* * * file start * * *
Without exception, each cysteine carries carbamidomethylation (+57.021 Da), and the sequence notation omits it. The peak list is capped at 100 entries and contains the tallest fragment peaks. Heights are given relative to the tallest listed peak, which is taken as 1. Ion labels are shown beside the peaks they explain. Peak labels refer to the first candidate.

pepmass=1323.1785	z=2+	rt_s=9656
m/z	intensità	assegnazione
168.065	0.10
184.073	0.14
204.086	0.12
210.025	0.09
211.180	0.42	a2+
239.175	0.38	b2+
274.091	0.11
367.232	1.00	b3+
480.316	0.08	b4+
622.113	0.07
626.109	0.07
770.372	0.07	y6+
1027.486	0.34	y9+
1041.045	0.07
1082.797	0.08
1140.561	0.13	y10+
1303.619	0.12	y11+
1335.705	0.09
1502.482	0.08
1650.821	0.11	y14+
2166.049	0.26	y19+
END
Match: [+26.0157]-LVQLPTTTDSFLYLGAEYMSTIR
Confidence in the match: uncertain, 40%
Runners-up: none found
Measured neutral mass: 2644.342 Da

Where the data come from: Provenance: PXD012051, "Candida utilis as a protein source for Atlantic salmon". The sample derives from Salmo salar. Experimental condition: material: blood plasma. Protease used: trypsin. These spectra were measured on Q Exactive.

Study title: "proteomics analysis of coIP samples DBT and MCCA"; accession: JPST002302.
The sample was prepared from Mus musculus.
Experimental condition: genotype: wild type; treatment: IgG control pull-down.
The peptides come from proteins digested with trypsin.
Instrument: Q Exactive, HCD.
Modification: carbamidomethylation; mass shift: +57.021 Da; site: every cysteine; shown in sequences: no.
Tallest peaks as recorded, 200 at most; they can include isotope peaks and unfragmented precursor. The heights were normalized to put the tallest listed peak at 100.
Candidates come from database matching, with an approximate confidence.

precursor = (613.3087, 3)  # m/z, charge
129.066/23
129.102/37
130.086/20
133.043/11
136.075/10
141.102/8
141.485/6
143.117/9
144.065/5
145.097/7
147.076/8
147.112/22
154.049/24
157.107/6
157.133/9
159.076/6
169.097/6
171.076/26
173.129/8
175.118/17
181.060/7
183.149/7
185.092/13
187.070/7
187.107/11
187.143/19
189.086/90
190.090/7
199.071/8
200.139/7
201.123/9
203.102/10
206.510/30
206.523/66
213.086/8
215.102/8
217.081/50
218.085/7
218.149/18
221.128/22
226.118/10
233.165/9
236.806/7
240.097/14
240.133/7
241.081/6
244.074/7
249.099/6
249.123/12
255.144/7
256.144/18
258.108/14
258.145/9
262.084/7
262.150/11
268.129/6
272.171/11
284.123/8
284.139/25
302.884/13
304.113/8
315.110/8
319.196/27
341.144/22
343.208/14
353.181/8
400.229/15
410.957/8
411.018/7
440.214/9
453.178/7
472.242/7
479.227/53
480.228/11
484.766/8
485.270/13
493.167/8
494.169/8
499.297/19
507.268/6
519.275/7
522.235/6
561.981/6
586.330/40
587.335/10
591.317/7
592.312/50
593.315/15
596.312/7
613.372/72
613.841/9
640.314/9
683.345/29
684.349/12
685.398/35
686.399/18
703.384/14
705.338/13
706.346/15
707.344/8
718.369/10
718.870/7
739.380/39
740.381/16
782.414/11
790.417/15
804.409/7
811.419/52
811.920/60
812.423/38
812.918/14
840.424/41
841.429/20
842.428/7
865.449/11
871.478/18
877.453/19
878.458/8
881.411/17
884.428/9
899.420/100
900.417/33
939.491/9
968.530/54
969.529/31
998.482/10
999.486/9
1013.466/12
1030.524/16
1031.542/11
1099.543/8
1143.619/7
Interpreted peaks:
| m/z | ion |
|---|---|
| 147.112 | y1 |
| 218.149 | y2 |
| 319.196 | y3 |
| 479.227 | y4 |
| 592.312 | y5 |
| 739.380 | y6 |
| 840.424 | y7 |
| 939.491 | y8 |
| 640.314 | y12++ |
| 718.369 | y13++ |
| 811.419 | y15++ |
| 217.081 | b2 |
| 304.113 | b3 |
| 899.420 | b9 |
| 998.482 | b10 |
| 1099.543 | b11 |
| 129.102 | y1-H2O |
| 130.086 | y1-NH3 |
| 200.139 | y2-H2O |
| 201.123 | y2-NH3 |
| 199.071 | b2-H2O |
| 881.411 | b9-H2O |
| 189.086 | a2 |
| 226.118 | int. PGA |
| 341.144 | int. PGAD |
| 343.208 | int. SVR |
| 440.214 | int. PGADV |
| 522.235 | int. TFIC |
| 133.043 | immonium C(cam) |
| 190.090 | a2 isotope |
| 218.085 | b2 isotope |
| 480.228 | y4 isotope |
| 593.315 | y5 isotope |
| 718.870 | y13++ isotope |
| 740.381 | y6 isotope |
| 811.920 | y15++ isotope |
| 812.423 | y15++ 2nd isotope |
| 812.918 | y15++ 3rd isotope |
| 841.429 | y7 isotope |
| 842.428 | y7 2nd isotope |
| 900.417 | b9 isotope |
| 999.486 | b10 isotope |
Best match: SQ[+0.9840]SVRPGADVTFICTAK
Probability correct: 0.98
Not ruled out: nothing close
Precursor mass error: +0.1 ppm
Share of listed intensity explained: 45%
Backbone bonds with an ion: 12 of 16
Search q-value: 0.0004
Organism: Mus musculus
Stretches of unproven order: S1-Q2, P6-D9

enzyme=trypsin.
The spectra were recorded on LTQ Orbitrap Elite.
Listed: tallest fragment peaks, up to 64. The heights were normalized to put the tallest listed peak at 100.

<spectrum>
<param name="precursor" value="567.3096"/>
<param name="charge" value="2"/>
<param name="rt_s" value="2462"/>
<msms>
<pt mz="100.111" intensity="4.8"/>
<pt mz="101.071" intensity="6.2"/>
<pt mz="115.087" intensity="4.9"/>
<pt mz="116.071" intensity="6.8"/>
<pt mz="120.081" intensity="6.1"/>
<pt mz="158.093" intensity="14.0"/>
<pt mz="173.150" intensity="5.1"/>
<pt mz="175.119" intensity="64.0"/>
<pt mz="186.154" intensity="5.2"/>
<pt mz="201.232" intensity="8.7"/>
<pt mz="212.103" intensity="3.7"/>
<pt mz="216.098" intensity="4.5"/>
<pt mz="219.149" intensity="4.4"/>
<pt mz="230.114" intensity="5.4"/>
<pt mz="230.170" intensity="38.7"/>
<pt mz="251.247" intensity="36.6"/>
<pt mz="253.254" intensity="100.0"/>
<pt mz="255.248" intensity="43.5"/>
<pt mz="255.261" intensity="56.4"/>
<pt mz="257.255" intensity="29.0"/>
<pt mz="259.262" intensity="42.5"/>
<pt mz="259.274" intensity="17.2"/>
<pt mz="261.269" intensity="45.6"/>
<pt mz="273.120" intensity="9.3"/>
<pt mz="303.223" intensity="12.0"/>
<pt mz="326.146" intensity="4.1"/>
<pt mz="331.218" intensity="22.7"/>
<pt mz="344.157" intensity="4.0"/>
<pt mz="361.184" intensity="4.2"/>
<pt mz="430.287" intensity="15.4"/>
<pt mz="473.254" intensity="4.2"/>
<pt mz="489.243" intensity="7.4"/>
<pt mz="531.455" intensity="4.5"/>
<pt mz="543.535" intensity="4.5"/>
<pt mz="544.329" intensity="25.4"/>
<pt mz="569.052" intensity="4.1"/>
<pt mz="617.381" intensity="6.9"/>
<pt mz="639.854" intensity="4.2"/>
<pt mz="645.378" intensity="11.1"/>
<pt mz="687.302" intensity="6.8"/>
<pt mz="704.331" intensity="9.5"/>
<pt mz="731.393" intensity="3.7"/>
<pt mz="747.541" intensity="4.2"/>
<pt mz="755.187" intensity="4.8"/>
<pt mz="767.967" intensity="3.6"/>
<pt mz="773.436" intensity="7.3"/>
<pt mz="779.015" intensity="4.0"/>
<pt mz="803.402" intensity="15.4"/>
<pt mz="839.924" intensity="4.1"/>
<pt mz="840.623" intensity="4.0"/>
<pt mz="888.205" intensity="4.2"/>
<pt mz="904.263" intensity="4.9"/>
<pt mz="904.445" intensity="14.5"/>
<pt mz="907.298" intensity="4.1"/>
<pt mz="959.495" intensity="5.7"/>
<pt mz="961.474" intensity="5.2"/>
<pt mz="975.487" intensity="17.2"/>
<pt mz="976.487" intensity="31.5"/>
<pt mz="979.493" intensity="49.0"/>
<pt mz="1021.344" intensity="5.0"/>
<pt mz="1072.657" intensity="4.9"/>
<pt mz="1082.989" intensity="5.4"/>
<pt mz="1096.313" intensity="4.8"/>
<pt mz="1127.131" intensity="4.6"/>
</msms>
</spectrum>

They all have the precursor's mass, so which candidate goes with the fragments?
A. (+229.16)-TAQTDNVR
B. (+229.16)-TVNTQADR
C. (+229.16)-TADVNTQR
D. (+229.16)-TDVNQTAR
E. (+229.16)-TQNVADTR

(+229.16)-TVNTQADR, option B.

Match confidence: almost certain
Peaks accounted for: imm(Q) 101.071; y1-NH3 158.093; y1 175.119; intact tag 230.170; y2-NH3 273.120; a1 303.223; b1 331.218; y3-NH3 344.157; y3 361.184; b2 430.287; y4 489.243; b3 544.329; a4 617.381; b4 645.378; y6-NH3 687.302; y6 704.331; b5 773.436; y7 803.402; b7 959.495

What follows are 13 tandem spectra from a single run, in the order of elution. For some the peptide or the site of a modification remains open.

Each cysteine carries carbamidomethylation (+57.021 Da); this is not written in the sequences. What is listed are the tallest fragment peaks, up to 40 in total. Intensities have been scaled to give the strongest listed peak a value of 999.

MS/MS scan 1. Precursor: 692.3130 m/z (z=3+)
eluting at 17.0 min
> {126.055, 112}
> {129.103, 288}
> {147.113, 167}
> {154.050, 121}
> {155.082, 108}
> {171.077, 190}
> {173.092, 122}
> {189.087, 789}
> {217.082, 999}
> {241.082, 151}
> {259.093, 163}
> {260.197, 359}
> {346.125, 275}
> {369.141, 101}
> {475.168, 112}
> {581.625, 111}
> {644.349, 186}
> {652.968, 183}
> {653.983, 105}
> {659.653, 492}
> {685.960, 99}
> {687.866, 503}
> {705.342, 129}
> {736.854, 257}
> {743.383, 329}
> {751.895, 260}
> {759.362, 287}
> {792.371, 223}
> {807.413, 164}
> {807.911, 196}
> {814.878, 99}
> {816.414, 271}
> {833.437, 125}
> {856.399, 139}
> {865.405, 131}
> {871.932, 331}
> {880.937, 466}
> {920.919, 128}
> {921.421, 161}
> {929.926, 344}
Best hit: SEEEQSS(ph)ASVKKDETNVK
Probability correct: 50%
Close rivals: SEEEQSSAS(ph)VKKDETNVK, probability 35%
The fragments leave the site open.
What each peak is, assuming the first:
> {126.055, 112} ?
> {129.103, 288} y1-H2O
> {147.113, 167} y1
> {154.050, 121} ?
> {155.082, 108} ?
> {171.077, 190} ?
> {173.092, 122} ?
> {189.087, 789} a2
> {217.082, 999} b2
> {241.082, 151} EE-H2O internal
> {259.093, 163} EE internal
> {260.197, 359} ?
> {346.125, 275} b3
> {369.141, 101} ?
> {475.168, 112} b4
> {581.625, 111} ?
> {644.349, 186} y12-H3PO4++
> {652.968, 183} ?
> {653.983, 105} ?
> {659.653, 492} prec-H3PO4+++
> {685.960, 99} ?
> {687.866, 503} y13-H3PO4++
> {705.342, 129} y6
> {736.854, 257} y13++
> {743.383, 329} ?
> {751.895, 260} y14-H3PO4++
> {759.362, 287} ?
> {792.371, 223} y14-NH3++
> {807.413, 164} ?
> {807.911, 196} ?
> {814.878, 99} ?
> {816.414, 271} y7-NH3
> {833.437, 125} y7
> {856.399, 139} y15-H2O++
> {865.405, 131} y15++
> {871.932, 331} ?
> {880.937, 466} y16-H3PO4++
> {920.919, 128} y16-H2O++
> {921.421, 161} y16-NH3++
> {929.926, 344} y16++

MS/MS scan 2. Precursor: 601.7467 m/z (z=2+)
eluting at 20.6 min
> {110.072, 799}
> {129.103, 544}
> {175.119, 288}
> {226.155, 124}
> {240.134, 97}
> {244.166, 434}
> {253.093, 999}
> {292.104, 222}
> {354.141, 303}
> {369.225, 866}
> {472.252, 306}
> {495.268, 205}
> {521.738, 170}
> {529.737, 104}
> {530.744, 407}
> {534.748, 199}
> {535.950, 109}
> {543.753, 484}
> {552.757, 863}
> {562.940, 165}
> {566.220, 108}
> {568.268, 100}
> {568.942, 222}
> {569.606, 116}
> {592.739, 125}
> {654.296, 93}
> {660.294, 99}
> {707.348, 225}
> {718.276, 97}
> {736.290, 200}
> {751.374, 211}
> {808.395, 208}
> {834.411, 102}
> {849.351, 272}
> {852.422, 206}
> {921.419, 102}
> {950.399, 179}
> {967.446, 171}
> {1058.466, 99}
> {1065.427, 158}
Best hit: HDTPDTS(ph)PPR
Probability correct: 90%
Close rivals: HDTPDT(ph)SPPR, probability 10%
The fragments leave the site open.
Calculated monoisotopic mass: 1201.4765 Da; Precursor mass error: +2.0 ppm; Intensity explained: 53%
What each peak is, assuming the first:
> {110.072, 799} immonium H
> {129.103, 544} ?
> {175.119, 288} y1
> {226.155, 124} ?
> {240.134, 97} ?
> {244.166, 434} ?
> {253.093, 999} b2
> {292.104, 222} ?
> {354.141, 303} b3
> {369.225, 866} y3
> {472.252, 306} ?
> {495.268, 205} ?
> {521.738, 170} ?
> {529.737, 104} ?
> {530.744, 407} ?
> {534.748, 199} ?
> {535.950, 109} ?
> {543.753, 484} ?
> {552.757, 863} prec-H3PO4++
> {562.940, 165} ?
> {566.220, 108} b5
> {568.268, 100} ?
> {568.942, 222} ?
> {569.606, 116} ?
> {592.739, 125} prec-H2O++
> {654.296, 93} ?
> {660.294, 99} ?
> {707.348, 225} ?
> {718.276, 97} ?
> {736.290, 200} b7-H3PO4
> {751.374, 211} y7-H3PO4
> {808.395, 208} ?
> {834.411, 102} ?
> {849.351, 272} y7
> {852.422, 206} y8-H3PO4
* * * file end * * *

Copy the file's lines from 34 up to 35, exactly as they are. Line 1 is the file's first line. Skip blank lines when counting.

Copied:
The peptides come from proteins digested with trypsin.
Instrument: Q Exactive, HCD.